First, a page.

Welcome to Nate 90!

With the advent of social media, we are able to learn things about people that we would have likely never known. I've been out of college for almost 20 years now. Occasionally I come across a post from someone I knew in college, and I am shocked. It seems totally out of character from the person I knew in college. One of my first thoughts usually is, "Where did that come from?"

People usually recognize some characteristics and tendencies that their friends and acquaintances have. However, I think that most of us lapse into what I am calling blank slate perspectives. When we meet someone, our relationship with them really is a blank slate. We know nothing about them and they know nothing about us. As we learn about each other, information is written on this slate, and after a period of time, this slate of information can seem pretty full.

This is when the shocks and surprises may start happening. The information we have filled our slate with about each other isn't necessarily inaccurate - it's just incomplete. We naturally form conclusions based on the information we do have, and that is a reasonable thing to do.

When my wife and I were married, although we had two and a half years of dating, there were still some surprises in the first few months of marriage. And, the surprises didn't stop in early marriage. They continued for years to come. I will grant that the longer we have been married, the surprises are much less.

These types of surprises show up in many areas of our life: work, school, extended family, etc. The longer I have served in leadership positions, the more I have learned to draw conclusions about people slowly. Many times over the years I have drawn conclusions rather quickly, made decisions about those conclusions, and then regretted it later as I learned more about the people involved.

When these surprises happen, things have a potential to get ugly. In these moments the way the other person is acting is unexpected based on what you know about them (the information recorded on your slate). Sometimes we are able to remain calm, think about what might be going on, and give the other person space. That is what we should do. And, I wish we always did.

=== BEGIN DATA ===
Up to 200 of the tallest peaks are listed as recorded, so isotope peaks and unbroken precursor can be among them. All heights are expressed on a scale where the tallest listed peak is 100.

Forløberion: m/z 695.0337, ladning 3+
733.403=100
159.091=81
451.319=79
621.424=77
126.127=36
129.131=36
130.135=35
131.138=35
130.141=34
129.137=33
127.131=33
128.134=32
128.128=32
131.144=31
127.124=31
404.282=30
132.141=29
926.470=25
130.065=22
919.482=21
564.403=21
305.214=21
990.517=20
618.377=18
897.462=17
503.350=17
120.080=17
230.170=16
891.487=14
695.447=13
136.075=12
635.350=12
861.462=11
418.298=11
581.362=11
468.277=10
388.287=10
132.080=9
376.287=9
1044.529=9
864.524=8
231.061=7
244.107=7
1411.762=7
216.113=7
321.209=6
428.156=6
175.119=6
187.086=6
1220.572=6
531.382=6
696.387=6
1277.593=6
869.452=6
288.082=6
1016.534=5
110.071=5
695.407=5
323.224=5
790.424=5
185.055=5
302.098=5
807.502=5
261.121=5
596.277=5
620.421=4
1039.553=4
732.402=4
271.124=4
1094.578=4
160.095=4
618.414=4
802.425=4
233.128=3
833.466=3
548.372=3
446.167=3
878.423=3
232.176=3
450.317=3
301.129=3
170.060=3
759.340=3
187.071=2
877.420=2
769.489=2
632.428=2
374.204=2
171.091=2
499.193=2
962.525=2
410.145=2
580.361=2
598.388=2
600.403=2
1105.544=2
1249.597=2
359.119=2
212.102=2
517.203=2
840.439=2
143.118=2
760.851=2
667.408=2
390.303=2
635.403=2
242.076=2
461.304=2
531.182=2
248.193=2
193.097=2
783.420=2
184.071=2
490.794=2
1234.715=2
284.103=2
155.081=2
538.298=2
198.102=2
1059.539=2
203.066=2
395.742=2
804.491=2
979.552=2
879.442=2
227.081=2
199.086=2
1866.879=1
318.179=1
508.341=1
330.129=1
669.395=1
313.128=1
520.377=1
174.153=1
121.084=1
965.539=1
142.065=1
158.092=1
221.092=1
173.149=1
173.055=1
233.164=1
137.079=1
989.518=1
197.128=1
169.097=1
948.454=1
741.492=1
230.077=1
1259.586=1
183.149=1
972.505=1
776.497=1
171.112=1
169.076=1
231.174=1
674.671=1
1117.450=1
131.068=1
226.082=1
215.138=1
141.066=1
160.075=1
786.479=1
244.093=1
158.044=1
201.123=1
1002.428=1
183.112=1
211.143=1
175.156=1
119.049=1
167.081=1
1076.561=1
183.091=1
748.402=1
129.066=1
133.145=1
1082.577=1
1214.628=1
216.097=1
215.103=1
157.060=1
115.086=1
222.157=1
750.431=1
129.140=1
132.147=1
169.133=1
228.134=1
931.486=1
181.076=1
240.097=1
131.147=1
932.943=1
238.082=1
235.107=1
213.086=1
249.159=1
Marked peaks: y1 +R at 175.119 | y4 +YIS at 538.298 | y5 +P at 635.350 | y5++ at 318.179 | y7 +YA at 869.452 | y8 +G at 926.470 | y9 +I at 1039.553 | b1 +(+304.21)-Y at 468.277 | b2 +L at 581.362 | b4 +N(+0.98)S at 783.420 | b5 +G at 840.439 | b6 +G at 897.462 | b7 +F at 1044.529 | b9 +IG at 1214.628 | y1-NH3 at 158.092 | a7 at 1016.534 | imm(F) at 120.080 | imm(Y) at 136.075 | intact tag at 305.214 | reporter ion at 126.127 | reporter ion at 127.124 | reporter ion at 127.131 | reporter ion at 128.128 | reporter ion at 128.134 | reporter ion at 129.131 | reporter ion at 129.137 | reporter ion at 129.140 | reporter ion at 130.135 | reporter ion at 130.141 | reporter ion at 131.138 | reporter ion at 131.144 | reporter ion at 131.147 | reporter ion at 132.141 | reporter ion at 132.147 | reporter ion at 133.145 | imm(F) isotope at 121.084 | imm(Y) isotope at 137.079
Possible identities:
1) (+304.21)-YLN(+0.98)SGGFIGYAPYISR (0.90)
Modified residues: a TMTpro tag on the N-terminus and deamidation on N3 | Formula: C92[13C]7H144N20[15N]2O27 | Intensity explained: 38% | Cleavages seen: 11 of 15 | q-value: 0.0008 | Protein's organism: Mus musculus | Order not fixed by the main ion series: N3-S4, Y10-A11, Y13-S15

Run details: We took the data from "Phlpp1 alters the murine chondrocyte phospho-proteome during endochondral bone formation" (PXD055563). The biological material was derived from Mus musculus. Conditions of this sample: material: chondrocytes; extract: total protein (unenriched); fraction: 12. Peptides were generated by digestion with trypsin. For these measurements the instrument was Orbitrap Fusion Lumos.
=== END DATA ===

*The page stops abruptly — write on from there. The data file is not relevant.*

What we are after today is to consider what happens when we do NOT react the right way when these surprises happen. The unexpected actions of the other person can be frustrating, angering, confusing, hurtful....we can get into some very complex set of emotions in these times.

We are never going to get rid of these negative reactions. They are a fact of life. What we CAN do is begin to train ourselves on how we handle them when they come up.

The most powerful tool we have is to consider that there are things we do not know about the other person and where they are coming from - whether we have just met the person or we have known the person in one aspect of their lives (i.e. just as a neighbor, a co-worker, extended family member, etc). Our normal response to people is to form conclusions about them in the moment based on our past experiences with them. Or, if we do not know them, our past experiences with someone who is similar to the person we are interacting with in the present.

This means in order for us to use this tool of thinking where the other person is coming from, we have to develop within ourselves the ability to slow down our normal reaction and think beyond it.

To consider that the person may be responding the way they currently are is because of reasons that you are not familiar with and may not readily be able to recognize...yes is a powerful tool...but it is an acquired skill that you must intentionally develop over time.

Ugly clashes continue to happen when people refuse to consider where other people are coming from or simply don't understand their first response to others behavior may be uninformed. Of course there are other causes for ugly clashes, but this is a good place to start. If you want a more extensive handling of the causes for clashes between people, take a look at Malcom Gladwell's book Talking to Strangers.

Before I go, I want to give you one more consideration. As we draw our snap conclusions about others, they may be faulty because we do not properly understand ourselves. That, however, is too big a topic to get into today.